The photo album and web page magnifications are examples of multi-touch sensing. It is possible to zoom in and out of web pages and photos by placing two fingers (e.g. thumb and forefinger) on the screen and spreading them farther apart or closer together, as if stretching or squeezing the image. As can be expected from multi-touch sensing, the two fingers don't have to be from the same hand.

Text input

Virtual keyboard on the touchscreen.
Virtual keyboard on the touchscreen.

For text input, the device implements a virtual keyboard on the touchscreen. It has automatic spell checking and correction, predictive word capabilities, and a dynamic dictionary that learns new words. The predictive word capabilities have been integrated with the dynamic virtual keyboard so that users will not have to be extremely accurate when typing—i.e. touching the edges of the desired letter or nearby letters on the keyboard will be predictively corrected when possible. The keys are somewhat larger and spaced further apart when in landscape mode, currently only available using the Safari. Not focusing more on texting has been considered a chief weakness of the iPhone, while at the same time the virtual keyboard is a bold step and a worthwhile risk.

David Pogue of The New York Times and Walt Mossberg of The Wall Street Journal both tested the iPhone for two weeks and found learning to use it initially difficult, although eventually usable. Pogue stated use was "frustrating" at first, but "once you stop stressing about each individual letter and just plow ahead, speed and accuracy pick up considerably." After five days of use, Mossberg "was able to type on it as quickly and accurately as he could on the Palm Treo he has used for years," and considered the keyboard a "nonissue." Both found that the typo-correcting feature of the iPhone was the key to using the virtual keyboard successfully.


Rear view
Rear view

According to The Wall Street Journal, the iPhone is manufactured on contract in the Longhua, Shenzhen factory of the Taiwanese company Hon Hai. Conditions for workers at the factory have been a matter of controversy.

Touch screen

The 3.5 in liquid crystal display (320×480 px at 160 ppi) HVGA touch screen topped with optical-quality, scratch-resistant glass is specifically created for use with a finger, or multiple fingers for multi-touch sensing. Because the screen is a capacitive touch screen, no stylus is needed, nor can one be used. Bare skin is a requirement; users wearing gloves would have to remove them to use the touchpad, unless they are wearing electrically conductive gloves.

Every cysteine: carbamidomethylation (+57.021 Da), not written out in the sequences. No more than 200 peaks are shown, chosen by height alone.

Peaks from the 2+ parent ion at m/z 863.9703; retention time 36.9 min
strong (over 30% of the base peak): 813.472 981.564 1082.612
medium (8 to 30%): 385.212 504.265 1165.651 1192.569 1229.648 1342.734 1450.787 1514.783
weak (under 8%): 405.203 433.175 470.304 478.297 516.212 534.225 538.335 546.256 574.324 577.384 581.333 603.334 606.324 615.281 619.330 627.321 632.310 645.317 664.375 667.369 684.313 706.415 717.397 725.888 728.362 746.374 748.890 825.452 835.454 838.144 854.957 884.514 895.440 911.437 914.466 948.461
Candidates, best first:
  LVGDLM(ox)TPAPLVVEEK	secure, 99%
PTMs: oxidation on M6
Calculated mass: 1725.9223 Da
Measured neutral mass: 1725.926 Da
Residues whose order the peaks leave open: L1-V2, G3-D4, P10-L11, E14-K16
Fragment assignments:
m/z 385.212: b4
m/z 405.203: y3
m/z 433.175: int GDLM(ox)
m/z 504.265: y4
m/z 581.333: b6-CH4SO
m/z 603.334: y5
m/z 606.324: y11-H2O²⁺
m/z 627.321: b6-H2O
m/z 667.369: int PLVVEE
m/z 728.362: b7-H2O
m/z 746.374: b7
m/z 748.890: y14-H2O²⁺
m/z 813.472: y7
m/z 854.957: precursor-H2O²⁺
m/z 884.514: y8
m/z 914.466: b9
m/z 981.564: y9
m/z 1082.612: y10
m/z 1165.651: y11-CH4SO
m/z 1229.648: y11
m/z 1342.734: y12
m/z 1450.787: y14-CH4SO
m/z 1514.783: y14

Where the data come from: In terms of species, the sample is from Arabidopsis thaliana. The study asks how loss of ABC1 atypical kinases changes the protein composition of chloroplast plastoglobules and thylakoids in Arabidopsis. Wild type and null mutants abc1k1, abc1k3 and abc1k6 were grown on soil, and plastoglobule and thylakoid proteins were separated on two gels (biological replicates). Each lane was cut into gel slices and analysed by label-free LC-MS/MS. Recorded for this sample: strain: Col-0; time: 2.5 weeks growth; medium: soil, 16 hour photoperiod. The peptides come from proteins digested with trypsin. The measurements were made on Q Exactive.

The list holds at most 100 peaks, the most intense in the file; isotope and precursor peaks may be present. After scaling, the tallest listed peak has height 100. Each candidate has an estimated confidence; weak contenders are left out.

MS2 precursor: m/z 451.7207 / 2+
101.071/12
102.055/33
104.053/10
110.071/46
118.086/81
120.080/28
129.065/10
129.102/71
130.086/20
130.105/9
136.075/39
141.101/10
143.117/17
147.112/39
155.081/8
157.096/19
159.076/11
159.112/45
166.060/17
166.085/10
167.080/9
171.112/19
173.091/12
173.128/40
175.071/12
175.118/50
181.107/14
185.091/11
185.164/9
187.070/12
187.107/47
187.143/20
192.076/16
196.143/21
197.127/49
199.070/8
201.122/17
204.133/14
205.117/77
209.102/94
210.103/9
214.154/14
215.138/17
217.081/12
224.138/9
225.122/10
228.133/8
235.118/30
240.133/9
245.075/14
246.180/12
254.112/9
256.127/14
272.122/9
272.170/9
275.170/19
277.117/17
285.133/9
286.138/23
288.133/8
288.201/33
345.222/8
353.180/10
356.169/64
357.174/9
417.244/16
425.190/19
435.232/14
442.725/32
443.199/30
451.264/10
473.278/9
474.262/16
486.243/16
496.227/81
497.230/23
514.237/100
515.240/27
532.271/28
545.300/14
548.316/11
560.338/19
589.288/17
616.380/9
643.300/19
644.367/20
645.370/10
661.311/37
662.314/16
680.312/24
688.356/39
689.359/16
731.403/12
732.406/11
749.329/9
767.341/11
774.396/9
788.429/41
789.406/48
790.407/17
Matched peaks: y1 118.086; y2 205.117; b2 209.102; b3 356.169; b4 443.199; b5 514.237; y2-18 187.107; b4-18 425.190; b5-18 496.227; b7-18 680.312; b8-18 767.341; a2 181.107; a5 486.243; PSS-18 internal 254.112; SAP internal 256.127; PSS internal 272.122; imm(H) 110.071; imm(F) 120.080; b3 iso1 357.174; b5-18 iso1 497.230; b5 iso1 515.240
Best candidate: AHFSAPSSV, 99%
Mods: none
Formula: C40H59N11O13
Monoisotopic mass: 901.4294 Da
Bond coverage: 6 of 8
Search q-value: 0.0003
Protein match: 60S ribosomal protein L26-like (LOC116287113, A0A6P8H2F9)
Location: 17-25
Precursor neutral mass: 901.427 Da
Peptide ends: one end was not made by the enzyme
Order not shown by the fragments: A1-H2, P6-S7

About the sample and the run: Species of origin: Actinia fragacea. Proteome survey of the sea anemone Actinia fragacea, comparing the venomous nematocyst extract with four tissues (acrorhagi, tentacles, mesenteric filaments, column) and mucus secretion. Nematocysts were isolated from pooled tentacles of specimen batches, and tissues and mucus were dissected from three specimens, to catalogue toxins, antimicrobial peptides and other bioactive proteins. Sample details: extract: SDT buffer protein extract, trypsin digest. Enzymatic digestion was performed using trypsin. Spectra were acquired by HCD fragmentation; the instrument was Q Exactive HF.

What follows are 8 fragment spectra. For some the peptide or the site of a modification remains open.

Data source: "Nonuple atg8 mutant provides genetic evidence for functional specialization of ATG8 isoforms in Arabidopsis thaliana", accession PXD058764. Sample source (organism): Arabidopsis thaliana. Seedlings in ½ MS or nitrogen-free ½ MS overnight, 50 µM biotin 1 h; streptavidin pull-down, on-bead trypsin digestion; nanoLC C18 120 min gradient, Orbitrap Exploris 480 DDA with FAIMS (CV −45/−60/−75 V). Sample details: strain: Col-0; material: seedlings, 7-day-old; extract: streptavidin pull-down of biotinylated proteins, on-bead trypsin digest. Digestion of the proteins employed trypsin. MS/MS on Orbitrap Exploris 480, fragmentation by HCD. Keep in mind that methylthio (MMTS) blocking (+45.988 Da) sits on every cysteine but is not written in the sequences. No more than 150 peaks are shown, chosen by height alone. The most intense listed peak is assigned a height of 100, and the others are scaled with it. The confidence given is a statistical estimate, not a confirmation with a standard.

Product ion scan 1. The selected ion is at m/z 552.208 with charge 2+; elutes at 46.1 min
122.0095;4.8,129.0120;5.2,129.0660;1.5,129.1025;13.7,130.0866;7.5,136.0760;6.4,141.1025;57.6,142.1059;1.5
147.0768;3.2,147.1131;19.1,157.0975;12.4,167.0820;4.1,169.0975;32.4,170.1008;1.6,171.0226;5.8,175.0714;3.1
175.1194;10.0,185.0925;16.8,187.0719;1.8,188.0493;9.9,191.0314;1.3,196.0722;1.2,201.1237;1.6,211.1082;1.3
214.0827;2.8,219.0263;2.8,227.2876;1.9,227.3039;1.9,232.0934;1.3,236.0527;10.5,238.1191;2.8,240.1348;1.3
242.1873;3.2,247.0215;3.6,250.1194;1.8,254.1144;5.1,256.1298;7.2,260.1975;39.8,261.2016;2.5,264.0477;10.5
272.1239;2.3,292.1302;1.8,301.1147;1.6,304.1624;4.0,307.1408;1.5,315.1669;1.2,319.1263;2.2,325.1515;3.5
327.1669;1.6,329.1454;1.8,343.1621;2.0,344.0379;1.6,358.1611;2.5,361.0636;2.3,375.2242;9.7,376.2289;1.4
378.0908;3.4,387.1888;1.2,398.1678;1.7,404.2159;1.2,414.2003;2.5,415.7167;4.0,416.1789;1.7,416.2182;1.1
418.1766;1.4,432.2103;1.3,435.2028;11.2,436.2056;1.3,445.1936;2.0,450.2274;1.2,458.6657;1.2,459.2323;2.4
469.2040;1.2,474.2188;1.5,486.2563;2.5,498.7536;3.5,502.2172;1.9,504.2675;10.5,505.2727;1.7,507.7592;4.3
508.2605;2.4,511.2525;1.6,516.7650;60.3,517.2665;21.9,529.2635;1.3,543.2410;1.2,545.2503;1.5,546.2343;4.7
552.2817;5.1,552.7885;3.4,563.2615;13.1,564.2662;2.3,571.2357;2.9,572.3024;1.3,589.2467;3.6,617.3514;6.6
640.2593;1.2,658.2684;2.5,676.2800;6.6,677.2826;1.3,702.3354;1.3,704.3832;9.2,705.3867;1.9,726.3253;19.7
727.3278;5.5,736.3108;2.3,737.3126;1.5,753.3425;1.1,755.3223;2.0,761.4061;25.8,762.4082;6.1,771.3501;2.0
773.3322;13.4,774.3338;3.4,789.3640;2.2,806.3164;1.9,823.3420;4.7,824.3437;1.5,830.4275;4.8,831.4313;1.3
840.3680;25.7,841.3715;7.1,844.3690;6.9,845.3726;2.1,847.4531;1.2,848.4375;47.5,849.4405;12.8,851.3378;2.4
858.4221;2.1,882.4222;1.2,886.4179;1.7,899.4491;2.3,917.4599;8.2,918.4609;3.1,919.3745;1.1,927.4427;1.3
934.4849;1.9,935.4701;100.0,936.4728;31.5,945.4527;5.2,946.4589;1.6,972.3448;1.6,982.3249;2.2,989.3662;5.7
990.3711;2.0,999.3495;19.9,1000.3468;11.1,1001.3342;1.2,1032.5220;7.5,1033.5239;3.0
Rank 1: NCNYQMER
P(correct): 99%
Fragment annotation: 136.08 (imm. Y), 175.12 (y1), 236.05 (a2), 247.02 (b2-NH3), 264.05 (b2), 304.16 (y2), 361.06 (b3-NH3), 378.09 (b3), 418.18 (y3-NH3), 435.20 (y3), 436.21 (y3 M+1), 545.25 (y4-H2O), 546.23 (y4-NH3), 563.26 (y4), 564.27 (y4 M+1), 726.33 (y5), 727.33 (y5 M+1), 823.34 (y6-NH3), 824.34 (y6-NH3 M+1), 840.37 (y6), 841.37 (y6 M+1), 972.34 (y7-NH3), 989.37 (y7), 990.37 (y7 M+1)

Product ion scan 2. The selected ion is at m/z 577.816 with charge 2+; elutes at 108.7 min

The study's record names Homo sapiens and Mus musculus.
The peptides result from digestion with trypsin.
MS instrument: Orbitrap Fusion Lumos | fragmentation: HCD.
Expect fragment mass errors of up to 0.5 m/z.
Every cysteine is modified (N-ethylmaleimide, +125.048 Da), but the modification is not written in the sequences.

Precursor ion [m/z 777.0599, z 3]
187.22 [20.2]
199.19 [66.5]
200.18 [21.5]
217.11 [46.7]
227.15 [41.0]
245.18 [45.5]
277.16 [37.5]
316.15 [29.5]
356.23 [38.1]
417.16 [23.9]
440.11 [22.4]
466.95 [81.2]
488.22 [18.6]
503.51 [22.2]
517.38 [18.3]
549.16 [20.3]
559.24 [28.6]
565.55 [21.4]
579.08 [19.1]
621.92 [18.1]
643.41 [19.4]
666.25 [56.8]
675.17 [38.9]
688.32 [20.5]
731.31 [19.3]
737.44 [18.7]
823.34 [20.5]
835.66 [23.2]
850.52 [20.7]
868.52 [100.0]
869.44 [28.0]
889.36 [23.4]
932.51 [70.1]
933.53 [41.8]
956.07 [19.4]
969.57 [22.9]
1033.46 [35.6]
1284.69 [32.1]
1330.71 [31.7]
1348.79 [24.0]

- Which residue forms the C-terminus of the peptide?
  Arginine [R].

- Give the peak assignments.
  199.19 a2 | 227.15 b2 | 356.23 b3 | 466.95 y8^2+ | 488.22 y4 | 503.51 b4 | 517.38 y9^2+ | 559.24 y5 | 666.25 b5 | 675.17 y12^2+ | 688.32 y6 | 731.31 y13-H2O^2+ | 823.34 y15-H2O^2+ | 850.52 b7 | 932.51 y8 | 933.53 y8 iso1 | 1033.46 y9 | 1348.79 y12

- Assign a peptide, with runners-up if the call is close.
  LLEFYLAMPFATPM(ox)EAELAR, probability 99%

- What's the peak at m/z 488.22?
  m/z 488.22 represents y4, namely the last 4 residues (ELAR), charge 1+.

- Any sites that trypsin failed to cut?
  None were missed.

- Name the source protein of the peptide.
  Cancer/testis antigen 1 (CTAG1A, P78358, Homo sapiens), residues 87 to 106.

The user interface also features other visual effects, such as horizontally sliding sub-selections and co-selections from right and left, vertically sliding system menus from the bottom (e.g. favorites, keyboard), and menus and widgets that turn around to allow settings to be configured on their back sides.


The iPhone's headphones are similar to those of current iPods, but also incorporate a microphone. Calls can be answered and ended by squeezing a bud, toggling the microphone. The 3.5 mm TRS connector for the headphones is located on the top left corner (as seen from front upright). Wireless earpieces that use Bluetooth technology to communicate with the iPhone are sold separately. The headphone socket on the iPhone is recessed into the casing, making it incompatible with some headphones without the use of an adapter.

The loudspeaker is used both for handsfree operations and media playback, but does not support voice recording.

With the iPhone firmware update 1.1.1, released in late September 2007, video can be output from the headset jack using a three-way jack plug. Component video at up to 576i and stereo audio can also be output from the dock connector using the Apple Component AV Cable.


The iPhone features a built-in rechargeable battery that is not intended to be user-replaceable, similar to existing iPods. If the battery prematurely reaches the end of its life time, the phone can be returned to Apple and replaced for free while still in warranty, one year at purchase and extended to two years with AppleCare. The cost of having Apple provide a new battery and replace it when the iPhone is out of warranty is US$79 and US$6.95 for shipping.